Tag Archives: proverbs

Farts in their drawers: Using and abusing foreign proverbs in fiction

fartsOne of my most treasured books is Arabic Proverbs by  J. L. Burckhardt, a Swiss orientalist famous for travelling to Mecca disguised as a Muslim in 1814-15. I’ve always found the book fascinating, and I couldn’t resist drawing on it in writing my novel Cairo Mon Amour.

A difficult technical challenge in writing this book was finding a narrative voice for my Egyptian characters. I used proverbs here and there to give some oriental spice without stereotyping; I get tired of the Bad Arab Syndrome, a condition that seems to afflict many thriller writers. I’ve vowed that no character of mine will say, “By Allah, the infidel dog will taste bitter dates this night”.

One of my favourite characters is Zouzou Paris. She’s a film actress with a notorious reputation, the mistress of a shady senior military figure. She can barely act, and admits to her friend Pierre that ‘the owl became an actress’. Here she’s explaining to her friend Pierre how she got her start:

” … I couldn’t act, but I could – let’s say – give him the kind of companionship he needed. So with the help of his movie cronies the owl became an actress, as the old saying goes,” [Zouzou said].

“You’re known as a fine actress, hardly an owl.”

“You obviously haven’t seen any of my films…”

In fact, Burckhardt’s original proverb is ‘the owl has become a poetess’, intended to describe a person who is operating above their level of competence. I adapted it to the context and added a bit of support for the reader with ‘as the old saying goes’.

Later, Pierre describes Zouzou as ‘tough as a sheep’s ear’, but this isn’t one of Burkhardt’s: I made it up. My Arabic is reasonably good, but I have no idea whether the Egyptians say this. Does is matter? I think not.

My favourite appropriation is when I have two policemen complaining about their unappreciative superiors. Here’s a snippet:

“Ha! They whine about the breeze around their turbans, but what about the farts in their drawers?” one officer said bitterly.

“And we’re the ones sniffing their farts …”

The original (see illustration) is somewhat different, and Burkhardt’s translation treats the fart word delicately: ‘a slight wind’ in the translation, and then the Latin flatus in the commentary. My version is as bawdy as the original, but I’ve modified the first part so that I give farts more emphasis by placing it later in the proverb. And I couldn’t resist adding the sniffing comeback.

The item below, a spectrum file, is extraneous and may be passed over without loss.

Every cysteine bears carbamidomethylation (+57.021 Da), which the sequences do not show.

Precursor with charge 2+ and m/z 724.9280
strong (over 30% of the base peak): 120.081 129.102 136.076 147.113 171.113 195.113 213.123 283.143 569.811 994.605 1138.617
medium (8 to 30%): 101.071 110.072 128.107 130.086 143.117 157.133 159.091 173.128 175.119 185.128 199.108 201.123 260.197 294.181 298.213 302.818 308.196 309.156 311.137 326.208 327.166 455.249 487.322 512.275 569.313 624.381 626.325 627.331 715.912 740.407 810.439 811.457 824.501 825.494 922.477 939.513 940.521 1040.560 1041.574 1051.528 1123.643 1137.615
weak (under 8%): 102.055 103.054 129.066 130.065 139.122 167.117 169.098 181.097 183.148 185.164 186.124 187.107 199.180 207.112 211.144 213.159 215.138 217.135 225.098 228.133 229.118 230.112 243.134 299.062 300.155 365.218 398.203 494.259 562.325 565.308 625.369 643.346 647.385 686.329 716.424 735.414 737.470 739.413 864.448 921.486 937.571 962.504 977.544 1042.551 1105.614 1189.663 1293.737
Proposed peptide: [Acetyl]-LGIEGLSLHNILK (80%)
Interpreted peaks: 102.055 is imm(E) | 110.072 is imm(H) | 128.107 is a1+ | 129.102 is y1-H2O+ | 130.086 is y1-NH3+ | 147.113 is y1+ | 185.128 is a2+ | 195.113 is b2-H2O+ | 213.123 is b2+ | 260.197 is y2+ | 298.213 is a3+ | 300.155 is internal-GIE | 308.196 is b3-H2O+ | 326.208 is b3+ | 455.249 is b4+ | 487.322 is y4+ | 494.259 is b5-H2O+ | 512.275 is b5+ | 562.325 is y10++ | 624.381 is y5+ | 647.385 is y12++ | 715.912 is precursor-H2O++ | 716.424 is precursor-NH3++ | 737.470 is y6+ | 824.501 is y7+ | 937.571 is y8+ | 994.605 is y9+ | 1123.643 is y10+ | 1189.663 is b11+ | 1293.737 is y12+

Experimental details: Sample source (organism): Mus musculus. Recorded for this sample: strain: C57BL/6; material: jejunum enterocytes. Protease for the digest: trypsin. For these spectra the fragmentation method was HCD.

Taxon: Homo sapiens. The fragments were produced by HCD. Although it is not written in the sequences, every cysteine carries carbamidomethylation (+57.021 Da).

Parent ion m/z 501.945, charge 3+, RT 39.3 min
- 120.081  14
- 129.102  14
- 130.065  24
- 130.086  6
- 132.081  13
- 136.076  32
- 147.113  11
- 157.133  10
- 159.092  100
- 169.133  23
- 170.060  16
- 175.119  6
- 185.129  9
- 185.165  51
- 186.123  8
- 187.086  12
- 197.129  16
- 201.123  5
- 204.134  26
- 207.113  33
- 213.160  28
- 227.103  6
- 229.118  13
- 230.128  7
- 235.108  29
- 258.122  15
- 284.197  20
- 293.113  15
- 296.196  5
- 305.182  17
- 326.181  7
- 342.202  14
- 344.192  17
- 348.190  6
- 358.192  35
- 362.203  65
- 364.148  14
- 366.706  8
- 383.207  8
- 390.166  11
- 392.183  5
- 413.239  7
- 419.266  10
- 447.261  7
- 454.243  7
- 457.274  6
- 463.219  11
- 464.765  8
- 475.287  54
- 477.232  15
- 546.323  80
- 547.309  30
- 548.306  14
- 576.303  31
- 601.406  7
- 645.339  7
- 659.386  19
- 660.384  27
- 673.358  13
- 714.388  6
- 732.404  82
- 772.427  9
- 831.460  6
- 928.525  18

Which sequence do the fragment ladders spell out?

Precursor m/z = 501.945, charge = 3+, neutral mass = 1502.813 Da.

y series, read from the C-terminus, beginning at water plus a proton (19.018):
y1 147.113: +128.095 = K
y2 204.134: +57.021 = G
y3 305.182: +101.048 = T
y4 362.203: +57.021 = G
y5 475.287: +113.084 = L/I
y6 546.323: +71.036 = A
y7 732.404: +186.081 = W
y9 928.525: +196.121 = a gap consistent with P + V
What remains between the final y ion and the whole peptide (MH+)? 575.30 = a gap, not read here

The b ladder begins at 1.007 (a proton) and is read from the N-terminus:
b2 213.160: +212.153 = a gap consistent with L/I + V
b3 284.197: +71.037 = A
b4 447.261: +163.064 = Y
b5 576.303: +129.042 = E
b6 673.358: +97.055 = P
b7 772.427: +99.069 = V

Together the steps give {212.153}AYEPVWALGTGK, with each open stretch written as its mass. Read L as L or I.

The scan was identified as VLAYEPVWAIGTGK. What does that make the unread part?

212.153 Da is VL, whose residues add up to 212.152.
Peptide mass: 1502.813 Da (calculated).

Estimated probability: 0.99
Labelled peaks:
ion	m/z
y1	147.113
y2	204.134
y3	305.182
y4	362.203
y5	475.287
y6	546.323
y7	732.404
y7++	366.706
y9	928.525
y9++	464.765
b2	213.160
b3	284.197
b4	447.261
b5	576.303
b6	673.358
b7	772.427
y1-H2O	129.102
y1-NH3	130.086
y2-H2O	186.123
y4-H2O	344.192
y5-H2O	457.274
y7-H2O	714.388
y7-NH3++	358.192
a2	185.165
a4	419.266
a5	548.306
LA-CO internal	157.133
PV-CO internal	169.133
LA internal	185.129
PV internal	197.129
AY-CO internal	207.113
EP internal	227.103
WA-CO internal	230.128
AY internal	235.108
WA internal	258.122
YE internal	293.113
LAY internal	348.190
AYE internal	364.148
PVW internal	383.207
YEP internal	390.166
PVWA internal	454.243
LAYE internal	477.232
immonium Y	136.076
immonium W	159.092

I wonder if other writers have used this strategy?

Stuart Campbell

You can find out about my novels here.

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Foreign words in a novel: When is it time to hold the condiments?

KPSU card 001How many foreign words can an author pepper their work with, and when does the reader get indigestion? This question came up at one of my writers groups recently when I introduced a new character who opens the second part of my novel in progress Cairo Mon Amour.

I had sprinkled the text with Russian words in order to flavour the narrative voice of the third person narrator, Ivan Maksimovich Zlotnik, a Soviet spy posted to Cairo. By the way, half of my bachelor degree was in Russian, and although I last spoke the language in Hanoi twenty years ago, I have enough residual knowledge not to make gross errors.

Here’s an example that didn’t seem to bother my writing pals:

‘ … the one who sat out the Great Patriotic War in capitalist luxury while they froze their yaytsa off and lived on barely enough calories to sustain a bird’.

Transparent I think: If you guesses nuts or bollocks, you’d be right, and if you went for dick, then no harm done. Incidentally, how many readers will divine the meaning of Great Patriotic War? Did my technique of using the Soviet counterpart for WWII backfire?

This example of my ‘fake proverb’ also didn’t offend:

‘No spare words with this one, cold as yesterday’s borshch.’

I haven’t a clue whether Russians say this, but since I’m faking it I can control the comprehensibility of the foreign words; I’d expect any reader of my books to know what borshch is.

But there was a problem with this example: My character is the son of one of the nomenklatura, but some of the group were lukewarm about the word. I’d hoped that the context would suggest that nomenklatura means something like the ‘A list’ of the Communist Party. Maybe rethink that one.

And things got really tricky with:

‘”You always had it made, Ivan,” his fellow MGIMO graduates would say.”

Some of my comrades didn’t mind encountering MGIMO without a formal introduction, and then learning later that it was the Russian acronym for Moscow State Institute of International Relations. Others were happy to wait for the meaning of MGIMO to be revealed.

It was at this point that I began to suspect that another issue was at play: Is it that readers belong to one of two camps – those that can wait and those that can’t? Coincidentally I was at my other writers group on the following night when one member read what I thought was a very elegant prologue. It was only in the last sentence that the identity of a mysterious ‘she’ was revealed. A marvelous strategy, I thought. But one or two of the members complained that they’d wanted to know who ‘she’ was up front!

On balance I think I prefer my readers to wait, so MGIMO stays where it is.  As my friend Raymond Saucisson*, editor of Charcuterie Monthly, often says: Putain, je préfère ma saucisse pour le plat principal.

Stuart Campbell

*Monsieur Saucisson kindly wrote the introduction to my anthology of essays On Becoming a Butcher in Paris.

You can buy Stuart’s novels in e-book and paperback by clicking on these links:

An Englishman’s Guide to Infidelity

The Play’s the Thing